The department, for years, “has practiced an aggressive style of policing that it deploys selectively, especially against Black people, but also against vulnerable people throughout the city. LMPD cites people for minor offenses, like wide turns and broken taillights, while serious crimes like sexual assault and homicide go unsolved,” said Garland.


Kristen Clarke, assistant attorney general for Civil Rights, added: “People in Louisville deserve constitutional policing. They deserve policing that is fair and non-discriminatory.”

She said, for instance, Louisville police selectively targeted Black people compared to their white counterparts.

“Our investigation found that the police department and city government failed to adequately protect and serve the people of Louisville, breached the public’s trust and discriminated against Black people through unjustified stop, searches and arrests,” she said.

Garland also announced Louisville has agreed “in principle” to forge a consent decree that will be enforced by a federal judge who will monitor the city’s progress in adopting reforms.

This weekend, Bell added one more criticism of the current city administration’s failure to move on a plan to curb violence. “What we are trying to do now,” he said referring to the administration, “is figure out what is perfect politics for moving forward, meanwhile … pop … pop … pop.”

The 12-point Coalition platform is comprised of the following points:

  1. Youth programming that provides access to mentorship, job training and educational opportunities;
  2. Neighborhood support and community building resources that foster positive relationships and build stronger, more cohesive communities;
  3. Increased police presence and involvement in neighborhoods, focused on community policing efforts that prioritize communications, trust and respect between law enforcement and residents;
  4. Our judicial, probation and parole system, while following the law, must apply stringent penalties to convicted offenders and limit the ability of repeat violent offenders to walk the streets while awaiting trial.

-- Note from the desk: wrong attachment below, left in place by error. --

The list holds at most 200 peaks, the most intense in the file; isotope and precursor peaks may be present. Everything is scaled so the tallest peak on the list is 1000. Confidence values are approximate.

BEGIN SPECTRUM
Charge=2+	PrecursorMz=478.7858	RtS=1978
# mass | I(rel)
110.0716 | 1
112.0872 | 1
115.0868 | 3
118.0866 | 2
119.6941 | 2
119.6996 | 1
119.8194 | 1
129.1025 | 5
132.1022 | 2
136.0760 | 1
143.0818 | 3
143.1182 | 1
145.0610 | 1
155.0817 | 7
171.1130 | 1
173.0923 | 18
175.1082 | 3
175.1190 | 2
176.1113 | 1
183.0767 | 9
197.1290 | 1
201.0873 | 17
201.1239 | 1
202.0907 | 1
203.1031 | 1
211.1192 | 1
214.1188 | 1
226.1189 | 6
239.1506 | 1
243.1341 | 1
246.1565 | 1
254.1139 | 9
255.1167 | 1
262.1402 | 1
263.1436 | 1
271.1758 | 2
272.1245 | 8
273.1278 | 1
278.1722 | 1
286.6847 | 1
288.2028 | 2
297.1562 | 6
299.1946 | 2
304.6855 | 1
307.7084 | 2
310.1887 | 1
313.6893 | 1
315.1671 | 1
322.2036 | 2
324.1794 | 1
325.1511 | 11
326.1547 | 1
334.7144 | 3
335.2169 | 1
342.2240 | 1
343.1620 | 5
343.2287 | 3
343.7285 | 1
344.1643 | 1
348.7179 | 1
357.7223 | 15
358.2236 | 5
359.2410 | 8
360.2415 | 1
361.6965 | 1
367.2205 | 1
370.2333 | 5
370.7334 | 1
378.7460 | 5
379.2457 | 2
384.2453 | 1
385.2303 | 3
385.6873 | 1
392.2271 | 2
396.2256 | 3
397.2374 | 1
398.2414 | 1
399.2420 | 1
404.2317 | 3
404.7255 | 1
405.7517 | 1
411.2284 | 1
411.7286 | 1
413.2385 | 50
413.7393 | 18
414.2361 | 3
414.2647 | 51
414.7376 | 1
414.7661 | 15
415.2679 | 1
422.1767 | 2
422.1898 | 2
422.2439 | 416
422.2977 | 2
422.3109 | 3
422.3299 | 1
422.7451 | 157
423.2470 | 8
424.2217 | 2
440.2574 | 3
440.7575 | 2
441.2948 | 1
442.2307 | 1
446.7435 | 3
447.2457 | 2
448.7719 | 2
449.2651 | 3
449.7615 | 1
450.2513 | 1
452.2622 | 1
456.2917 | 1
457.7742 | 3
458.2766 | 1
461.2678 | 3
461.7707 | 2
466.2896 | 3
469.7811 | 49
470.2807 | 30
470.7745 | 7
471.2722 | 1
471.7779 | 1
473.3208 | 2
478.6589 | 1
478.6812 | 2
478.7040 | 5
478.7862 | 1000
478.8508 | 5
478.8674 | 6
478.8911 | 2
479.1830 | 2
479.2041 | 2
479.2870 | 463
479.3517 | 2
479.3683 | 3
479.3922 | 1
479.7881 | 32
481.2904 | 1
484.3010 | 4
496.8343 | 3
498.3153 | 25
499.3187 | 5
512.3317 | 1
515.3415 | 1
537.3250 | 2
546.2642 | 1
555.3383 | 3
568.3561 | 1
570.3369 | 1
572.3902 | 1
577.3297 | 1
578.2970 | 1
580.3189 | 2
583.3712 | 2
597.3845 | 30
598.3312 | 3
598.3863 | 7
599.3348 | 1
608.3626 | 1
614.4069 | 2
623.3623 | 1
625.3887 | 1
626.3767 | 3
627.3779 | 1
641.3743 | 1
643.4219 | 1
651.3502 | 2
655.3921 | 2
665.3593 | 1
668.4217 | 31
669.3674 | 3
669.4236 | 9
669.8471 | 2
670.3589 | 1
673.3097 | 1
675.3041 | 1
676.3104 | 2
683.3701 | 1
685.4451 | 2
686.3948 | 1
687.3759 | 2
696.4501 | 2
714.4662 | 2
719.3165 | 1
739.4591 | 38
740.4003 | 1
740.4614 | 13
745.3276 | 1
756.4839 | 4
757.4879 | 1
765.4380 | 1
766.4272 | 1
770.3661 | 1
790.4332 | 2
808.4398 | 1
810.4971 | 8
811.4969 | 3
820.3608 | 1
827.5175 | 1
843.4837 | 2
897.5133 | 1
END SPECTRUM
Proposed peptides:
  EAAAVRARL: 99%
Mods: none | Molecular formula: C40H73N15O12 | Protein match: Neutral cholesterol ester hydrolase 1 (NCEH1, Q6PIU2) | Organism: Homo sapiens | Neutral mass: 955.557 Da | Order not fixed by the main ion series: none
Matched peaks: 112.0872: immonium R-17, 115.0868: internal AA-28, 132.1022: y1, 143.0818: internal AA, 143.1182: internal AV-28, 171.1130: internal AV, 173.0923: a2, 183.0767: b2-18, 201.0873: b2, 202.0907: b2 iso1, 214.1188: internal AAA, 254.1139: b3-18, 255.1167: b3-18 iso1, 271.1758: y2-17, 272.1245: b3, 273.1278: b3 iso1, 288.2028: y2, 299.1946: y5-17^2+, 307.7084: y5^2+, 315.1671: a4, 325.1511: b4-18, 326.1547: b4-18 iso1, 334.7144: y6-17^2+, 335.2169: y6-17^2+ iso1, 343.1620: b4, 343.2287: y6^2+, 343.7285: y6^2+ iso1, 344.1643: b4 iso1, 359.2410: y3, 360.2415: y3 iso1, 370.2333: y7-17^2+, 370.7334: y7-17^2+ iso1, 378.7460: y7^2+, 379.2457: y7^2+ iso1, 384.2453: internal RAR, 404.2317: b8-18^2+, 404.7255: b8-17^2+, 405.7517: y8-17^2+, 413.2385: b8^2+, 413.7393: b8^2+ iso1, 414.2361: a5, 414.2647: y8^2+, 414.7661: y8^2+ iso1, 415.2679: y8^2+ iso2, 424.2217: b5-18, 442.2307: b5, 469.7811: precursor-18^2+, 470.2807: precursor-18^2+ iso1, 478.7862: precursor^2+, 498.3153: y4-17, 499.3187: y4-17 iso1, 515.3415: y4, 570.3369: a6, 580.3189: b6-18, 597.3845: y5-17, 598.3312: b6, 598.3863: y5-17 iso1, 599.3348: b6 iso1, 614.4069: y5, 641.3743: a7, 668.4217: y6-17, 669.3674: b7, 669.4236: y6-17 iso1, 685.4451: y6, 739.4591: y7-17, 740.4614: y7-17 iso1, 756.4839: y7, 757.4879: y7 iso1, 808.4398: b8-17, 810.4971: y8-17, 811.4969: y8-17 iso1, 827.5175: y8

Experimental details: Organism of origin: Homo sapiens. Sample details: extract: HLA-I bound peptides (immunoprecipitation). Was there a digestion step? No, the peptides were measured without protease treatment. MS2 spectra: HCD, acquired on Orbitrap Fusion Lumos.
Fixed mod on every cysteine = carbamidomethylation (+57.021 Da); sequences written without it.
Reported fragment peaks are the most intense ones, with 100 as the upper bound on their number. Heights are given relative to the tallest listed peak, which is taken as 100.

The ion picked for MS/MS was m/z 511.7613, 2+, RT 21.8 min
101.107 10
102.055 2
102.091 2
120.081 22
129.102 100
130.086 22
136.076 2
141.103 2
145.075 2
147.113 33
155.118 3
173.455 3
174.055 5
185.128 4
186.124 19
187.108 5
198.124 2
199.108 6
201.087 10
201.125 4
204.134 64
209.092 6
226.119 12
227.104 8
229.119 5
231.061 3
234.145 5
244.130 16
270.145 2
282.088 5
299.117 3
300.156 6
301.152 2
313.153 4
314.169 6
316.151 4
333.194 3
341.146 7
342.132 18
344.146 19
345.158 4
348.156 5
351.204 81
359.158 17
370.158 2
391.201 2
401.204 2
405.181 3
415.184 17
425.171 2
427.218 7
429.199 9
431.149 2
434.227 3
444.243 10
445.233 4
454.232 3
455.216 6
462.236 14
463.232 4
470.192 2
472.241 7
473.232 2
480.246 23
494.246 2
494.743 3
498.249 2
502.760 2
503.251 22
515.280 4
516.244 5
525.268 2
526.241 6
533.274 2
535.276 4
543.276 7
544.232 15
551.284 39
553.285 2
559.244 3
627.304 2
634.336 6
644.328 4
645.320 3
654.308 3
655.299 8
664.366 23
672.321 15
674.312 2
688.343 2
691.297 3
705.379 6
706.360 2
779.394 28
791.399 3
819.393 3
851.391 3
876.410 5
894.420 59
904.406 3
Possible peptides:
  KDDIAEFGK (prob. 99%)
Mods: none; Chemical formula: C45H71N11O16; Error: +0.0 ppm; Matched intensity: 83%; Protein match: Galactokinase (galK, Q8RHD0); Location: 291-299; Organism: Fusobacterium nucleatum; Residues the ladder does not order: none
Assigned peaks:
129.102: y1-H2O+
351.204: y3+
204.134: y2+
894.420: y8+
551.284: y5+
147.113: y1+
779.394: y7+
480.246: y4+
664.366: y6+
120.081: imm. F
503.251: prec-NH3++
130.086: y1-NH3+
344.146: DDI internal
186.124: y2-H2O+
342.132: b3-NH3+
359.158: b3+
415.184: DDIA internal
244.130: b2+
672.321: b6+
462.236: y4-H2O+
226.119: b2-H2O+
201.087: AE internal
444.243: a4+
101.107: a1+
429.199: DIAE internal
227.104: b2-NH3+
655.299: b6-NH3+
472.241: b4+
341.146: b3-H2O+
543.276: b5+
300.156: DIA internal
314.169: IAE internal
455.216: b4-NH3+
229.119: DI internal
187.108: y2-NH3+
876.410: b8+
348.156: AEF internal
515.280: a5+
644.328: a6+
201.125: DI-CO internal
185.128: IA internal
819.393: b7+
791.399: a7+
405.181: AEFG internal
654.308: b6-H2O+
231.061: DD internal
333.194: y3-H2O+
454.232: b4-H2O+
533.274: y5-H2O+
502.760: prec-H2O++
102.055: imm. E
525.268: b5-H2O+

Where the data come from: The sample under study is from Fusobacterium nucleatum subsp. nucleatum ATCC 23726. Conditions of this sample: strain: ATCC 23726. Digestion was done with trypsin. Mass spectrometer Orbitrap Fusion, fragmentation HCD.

5. Support for parents and parenting classes, including access to resources on conflict resolution and parenting techniques;
  6. Revitalization and cleanup of neighborhoods, including investment in infrastructure and beautification efforts that support community engagement and increase access to public spaces;
  7. Mental health resources that provide access to counseling, crisis intervention and other mental health services;
  8. Renewal and strengthening of Community Watch programs, including the expansion of programs and resources that facilitate communication and engagement between neighbors and law enforcement.
  9. Strengthening of gun laws, including the adoption of local policies and ordinances aimed at preventing gun violence and supporting responsible gun ownership;
  10. Safe methods of reporting crimes, including the development of anonymous reporting mechanisms and the adoption of policies that protect whistleblowers and other informants;
  11. Cameras in the neighborhoods, including the deployment of surveillance technologies that are subject to strict privacy protections and oversight mechanisms;
  12. Enforcement of curfews, including the adoption of clear, consistent policies on curfews for minors and the provision of resources and support for parents to ensure compliance.